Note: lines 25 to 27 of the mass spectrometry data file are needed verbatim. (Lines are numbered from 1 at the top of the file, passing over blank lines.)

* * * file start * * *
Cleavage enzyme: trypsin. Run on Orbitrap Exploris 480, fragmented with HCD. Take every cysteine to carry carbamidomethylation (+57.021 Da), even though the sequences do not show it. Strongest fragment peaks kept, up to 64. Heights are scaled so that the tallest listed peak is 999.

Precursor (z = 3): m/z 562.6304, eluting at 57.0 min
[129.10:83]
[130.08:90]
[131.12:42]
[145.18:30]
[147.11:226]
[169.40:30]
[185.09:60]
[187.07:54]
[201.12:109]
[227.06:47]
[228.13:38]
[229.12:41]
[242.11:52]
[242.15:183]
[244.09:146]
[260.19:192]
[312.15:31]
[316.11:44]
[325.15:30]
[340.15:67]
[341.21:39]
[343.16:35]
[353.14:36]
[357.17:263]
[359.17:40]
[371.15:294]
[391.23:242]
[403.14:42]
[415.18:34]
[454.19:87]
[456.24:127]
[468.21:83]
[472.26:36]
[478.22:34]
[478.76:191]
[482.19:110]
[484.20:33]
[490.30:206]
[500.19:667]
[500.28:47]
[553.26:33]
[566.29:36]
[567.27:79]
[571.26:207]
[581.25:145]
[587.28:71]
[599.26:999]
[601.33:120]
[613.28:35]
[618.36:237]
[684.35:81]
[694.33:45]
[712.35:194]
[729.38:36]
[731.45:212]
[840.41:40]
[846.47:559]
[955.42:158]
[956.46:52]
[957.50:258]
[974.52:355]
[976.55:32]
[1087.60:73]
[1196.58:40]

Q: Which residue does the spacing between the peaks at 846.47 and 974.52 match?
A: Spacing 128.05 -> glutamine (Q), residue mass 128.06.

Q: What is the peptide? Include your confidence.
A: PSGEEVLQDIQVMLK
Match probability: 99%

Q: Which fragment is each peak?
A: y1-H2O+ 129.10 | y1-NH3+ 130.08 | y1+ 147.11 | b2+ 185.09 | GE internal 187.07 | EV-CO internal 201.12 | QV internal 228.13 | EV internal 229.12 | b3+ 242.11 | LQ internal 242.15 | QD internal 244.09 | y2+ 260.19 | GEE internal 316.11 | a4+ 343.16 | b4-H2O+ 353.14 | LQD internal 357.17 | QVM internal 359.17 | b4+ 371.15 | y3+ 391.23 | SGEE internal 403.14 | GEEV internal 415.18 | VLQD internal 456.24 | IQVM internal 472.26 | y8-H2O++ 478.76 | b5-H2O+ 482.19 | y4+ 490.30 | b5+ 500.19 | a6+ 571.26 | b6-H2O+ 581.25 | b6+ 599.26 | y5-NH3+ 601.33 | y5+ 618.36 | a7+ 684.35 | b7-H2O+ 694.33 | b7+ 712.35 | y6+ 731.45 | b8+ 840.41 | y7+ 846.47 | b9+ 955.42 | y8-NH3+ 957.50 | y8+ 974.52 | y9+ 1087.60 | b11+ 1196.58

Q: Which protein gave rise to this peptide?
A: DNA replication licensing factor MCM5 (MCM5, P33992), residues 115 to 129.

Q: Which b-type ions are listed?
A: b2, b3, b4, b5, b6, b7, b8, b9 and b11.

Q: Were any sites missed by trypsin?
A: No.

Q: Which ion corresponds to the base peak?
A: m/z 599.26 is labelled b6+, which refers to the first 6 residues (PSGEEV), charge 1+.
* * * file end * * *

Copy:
[353.14:36]
[357.17:263]
[359.17:40]